The measuring instrument for determining the flow rate of a flowing medium, according to this invention, is first depicted in FIG. 1, in which the flow cross section 1 for the flowing medium is determined by the free aperture of a tube 2 in which a baffle plate 4, serving as baffle element, is rotatably mounted on a torsional spring 3. The baffle plate 4 is embodied in such a manner that the width of its radial extent decreases with increasing distance from the center. The natural speed of motion of the baffle plate 4 is sensed by a velocity transducer 6. This transducer 6 includes an extension 7 on the end of the baffle plate 4 consisting of magnetically very conductive material which extends into the air gap between the poles of a permanent magnet 8 on which is wound a coil 9.
Connected to the baffle plate 4 is a horizontal plate 11 on which are located electrical conductors 12 at right angles to the field lines of a magnetic field which is produced by a coil 13 and whose exact extent is defined by foils 14 and 15 of highly magnetically conductive material.
A holder 17 fastened within the flow cross section 1 on the tube 2 carries a flow diverter 18 which directs the fluid flow away from a central region of the flow cross section.
The method of operation of the instrument depicted in FIGS. 1-4 is as follows: The flowing gaseous or liquid medium which streams through the flow cross section 1 exerts forces on the two extending wings of the baffle plate 4 which is rotatably mounted on the torsional spring 3. These forces tend to dampen the otherwise constant periodic oscillatory motion of the baffle plate. The energy loss per period which is experienced by the baffle plate due to the flowing medium is proportional to the product of the inherent velocity of the baffle plate v.sub.e and the rate of the flowing medium. When the inherent v.sub.e is known, then the flow rate, i.e., the mass per unit time of medium can be determined from the total energy supplied to the baffle plate. In order to derive this datum, the velocity sensor 6 measures the inherent baffle plate velocity v.sub.e. This measurement is performed by providing an extension 7 of magnetically conductive material at the end of the baffle plate 4. This extension 7 alters the reluctance of the magnetic loop of the permanent magnet 8, thus inducing a potential Uv.sub.e in the coil 9 which is proportional to the inherent velocity of the baffle plate 4. The potential Uv.sub.e is fed to an operational amplifier (see FIG. 11) and is applied to the ends of the conductors 12 of the horizontal plate 11. By changing the field strength of the magnetic field produced by the coil 13, the energy loss experienced by the baffle plate 4 due to the damping by the flowing medium is compensated for. The current passing through the conductors 12 produces lateral forces K and K' which result in an accelerating moment on the baffle plate 4. The force K experienced by a conductor carrying a current I in a magnetic field of strength B is given by the relation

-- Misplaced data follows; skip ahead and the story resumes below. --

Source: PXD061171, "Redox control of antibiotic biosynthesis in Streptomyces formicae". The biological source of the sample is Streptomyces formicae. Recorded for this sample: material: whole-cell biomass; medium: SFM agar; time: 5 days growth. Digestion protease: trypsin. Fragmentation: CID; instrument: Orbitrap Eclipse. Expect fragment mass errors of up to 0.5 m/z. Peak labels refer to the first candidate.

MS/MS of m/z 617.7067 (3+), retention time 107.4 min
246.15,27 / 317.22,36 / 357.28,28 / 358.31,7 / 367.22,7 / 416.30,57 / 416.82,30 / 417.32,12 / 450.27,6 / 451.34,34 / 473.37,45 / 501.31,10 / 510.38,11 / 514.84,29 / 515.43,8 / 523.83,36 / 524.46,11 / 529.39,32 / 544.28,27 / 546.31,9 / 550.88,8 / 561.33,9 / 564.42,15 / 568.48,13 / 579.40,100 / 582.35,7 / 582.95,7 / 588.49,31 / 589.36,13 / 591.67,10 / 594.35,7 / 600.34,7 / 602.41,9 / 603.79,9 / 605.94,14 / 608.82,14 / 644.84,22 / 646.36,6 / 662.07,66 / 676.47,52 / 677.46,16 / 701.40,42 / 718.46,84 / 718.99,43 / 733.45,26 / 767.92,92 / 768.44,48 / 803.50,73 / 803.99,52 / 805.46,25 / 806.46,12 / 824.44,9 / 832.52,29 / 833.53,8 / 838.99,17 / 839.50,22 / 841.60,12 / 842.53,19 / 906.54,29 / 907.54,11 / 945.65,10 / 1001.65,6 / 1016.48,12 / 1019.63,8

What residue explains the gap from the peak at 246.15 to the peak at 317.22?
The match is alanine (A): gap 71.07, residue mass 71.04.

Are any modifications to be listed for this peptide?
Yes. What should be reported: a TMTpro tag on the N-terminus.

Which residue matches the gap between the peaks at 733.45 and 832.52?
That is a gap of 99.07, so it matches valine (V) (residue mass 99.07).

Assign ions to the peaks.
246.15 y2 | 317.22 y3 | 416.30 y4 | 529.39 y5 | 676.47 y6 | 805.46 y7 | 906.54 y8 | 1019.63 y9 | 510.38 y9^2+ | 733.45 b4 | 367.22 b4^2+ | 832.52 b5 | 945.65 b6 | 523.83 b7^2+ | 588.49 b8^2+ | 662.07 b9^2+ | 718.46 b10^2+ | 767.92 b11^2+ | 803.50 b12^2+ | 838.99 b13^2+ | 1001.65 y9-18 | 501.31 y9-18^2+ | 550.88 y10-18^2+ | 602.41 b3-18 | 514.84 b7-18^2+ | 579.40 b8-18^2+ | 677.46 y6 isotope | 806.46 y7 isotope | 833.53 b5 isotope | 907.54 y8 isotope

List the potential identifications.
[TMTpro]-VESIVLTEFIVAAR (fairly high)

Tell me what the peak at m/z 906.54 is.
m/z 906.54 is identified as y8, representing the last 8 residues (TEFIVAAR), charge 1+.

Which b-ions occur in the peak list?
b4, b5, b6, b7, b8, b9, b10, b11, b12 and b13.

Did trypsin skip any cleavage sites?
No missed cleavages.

respectively K ˜ V.sub.e .sup.. B in which L is the effective length of the conductor and I is the current which, in this case, is proportional to the inherent baffle plate velocity v.sub.e. Under this latter assumption, if the maximum inherent velocity remains unchanged then the field strength B is exactly proportional to the rate of flow of the flowing medium, as the product of field strength B and velocity of the baffle plate thus must be proportional to the product of flow rate and again the velocity of the baffle plate. That means, that the magnetic field strength B is indeed exactly proportional to the rate of flow of the flowing medium.